New York: Global central bankers are focusing on tightening monetary policy rather than pacifying nervous financial markets.
That was the message for investors this week from the Federal Reserve, European Central Bank and Bank of England. Officials in the Philippines and India also sent hawkish signals.
As Jerome Powell prepares to speak at length on monetary policy next week for the first time since becoming Fed chairman, here are some of the highlights of what happened in the world economy this week:
* Fed eyeing March hike
In the minutes of a meeting that took place in January before stocks slid, US central bankers signalled an expansion enjoying “substantial underlying economic momentum” could sustain additional increases in interest rates this year.
That reinforced speculation of a hike in March and fanned talk policymakers could end up raising more than the three times they have pencilled in now.
“With a strong labour market and likely only temporary softness in inflation, I view it as appropriate that monetary policy should continue to be gradually normalised,” vice-chairman Randal Quarles said.
Officials also sought to clear up what they meant by the word “further,” but provided little fresh insight into why inflation is so low.
* Around the world
Bank of England (BoE) officials led by Governor Mark Carney gave investors more reason to expect a rate increase in May, despite data showing the economy is being pinched by Brexit.
At the European Central Bank, officials continued to lay the ground for a shift in policy language by the summer, although that process is still likely to be gradual.
Elsewhere, Governor Nestor Espenilla told Bloomberg that interest rate adjustments remain on the table in the Philippines, while markets are betting Indian policymakers may act too. Polish hawks also said it’s too early to rule out a rate increase this year.
Meantime, Singapore’s government may have given the central bank a green light to charge ahead with monetary policy tightening this year as it delivered its latest budget.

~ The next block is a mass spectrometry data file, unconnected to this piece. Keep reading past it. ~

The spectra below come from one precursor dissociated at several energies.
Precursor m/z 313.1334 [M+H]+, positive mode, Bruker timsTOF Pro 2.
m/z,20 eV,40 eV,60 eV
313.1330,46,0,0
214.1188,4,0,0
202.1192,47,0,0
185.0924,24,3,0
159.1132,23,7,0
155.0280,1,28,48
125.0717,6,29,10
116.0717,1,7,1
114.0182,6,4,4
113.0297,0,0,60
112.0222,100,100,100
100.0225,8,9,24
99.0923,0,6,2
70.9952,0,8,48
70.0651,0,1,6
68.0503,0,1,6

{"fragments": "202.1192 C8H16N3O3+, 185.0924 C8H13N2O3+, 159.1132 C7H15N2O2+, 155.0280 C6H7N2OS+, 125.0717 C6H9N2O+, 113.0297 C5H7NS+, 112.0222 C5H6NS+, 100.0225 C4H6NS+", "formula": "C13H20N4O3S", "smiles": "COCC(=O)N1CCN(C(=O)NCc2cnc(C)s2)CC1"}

Still, inflation unexpectedly slowed in Sweden, adding to doubts the Riksbank will be able to start unwinding stimulus this year. Brazil’s central bank is also weighing the risks of slower-than-expected inflation and global volatility as it mulls whether to extend its aggressive easing cycle, central bank chief Ilan Goldfajn said in an interview.
* What stock slump?
The talk of tightening comes just weeks since a rout in stock markets led some to suggest central banks would have to hold back reversing stimulus.
Not so, say the policymakers.
“Wall Street overreacts to everything,” Fed Bank of Minneapolis President Neel Kashkari told Bloomberg Television. “We can’t make policy based on market blips up and down.”
And the BoE’s Carney said the recent uptick in volatility “does not concern me in terms of the path of policy.’’
Investors are still jittery about the outlook though and may look to Powell next week for signs of how tolerant he is of falling equities.
* ECB headaches
Latvia is responsible for just 0.2 per cent of the ECB’s economy, yet played an outsized role in the mind of President Mario Draghi this week.
Its central bank chief, Ilmars Rimsevics, was detained on bribery allegations he denies. As if that wasn’t enough, a moratorium on payments was imposed at the ECB’s request on ABLV Bank, a lender accused by US authorities of links to North Korea.
Perhaps a more pressing concern for Draghi are signs his economy has hit a speed bump. At least Draghi is about to get a new deputy in the shape of Spaniard Luis de Guindos.
* PBOC guessing game
Bloomberg News reported that President Xi Jinping will convene a Communist Party meeting within days to select China’s next government, including monetary and financial regulators, according to people familiar with the matter.
With current People’s Bank of China Governor Zhou Xiaochuan expected to retire soon and a restructuring of the financial oversight system as yet unfinished, Xi now has an opportunity to install his favoured candidates, potentially transforming the leadership of the central bank, as well as banking and insurance regulators.
While current bank regulator chief Guo Shuqing and Hubei provincial party chief Jiang Chaoliang have both been tipped for that post, Xi’s top economic policy adviser and Politburo member Liu He has recently been named by analysts in connection with the top monetary policy job and a vice’s premier’s post.